Thursday, November 29, 2018

Agent-Author Chat: Elizabeth Bewley and Michelle Mason

It's been far too long since I've done an interview, and I can think of no better subjects than my longtime writing friend and critique partner Michelle Mason and her new agent, Elizabeth Bewley of Sterling Lord Literistic. Ms. Bewley was an editor, most recently at Houghton Mifflin Harcourt, up until she joined Sterling Lord Literistic last year, so when I heard that she was interested in Ms. Mason's most recent manuscript, I was over the moon.

Ms. Mason's query and answers will appear in orange, Ms. Bewley's in blue. Enjoy!

Ms. Mason's Query You read two of my other manuscripts earlier this year, and I hope you’ll be intrigued by my latest project, particularly as a couple of my readers said it reminded them of a John Hughes movie.

LOST meets Robin Palmer’s ONCE UPON A KISS in YOUR LIFE HAS BEEN DELAYED, an 87,000-word young adult time travel novel.

When seventeen-year-old Jenny Waters boards Flight 237 on August 2, 1995, in New York, she has two main goals: convince her parents to let her apply to the journalism program at Columbia University, and woman up and kiss her boyfriend of two months. 

But when Jenny and the other passengers disembark in St. Louis, the airport manager informs them their plane disappeared--twenty-five years ago. Like the universe hit pause on their flight while the rest of the world kept moving. In 2020, newspaper reporter isn’t exactly a top career choice, and her boyfriend is old enough to be her dad.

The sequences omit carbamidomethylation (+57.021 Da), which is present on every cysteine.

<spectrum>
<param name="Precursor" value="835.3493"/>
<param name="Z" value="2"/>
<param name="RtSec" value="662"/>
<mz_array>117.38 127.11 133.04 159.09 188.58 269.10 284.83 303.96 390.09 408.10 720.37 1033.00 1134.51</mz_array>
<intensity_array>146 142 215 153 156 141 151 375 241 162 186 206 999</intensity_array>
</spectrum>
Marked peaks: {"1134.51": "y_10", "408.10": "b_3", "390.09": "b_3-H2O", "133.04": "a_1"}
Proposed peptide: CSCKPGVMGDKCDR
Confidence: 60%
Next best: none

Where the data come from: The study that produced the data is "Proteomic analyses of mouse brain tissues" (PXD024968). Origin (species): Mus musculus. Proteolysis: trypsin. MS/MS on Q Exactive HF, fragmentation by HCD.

As if adjusting to a new century isn’t hard enough, a conspiracy group called the Time Protection League sets out to prove Flight 237 is a big hoax. (News flash, crazies: Time would be better served protecting a rain forest.) When Jenny’s not dealing with rumors she’s a clone, she’s fighting her attraction to Dylan, who introduces her to everything that’s headline-worthy about her new present, like Harry Potter and late-night texting.

Too bad Dylan happens to be her former boyfriend’s son. Yeah, that’s not awkward.

A member of SCBWI and a 2017 PitchWars mentee (for a different manuscript), my professional background is in public relations.

Thanks for considering!

KV: Ms. Mason, how did you first come up with the idea for YOUR LIFE HAS BEEN DELAYED?

MM: I expect people will continue to ask me this question and so I should come up with a more concrete answer, but I honestly don’t remember what sparked it. But generally, my story ideas start with a random “what if” thought. In this case, my thought was: what if a girl got on a plane and it landed decades later, and time had passed for everyone else but not the people on the plane? When I have a thought like this, I type it into the notes app on my phone to save for when I’m ready to start writing something new. I actually jotted down quite a lot for this idea, so when I was ready to start outlining, I had a pretty well formed plot.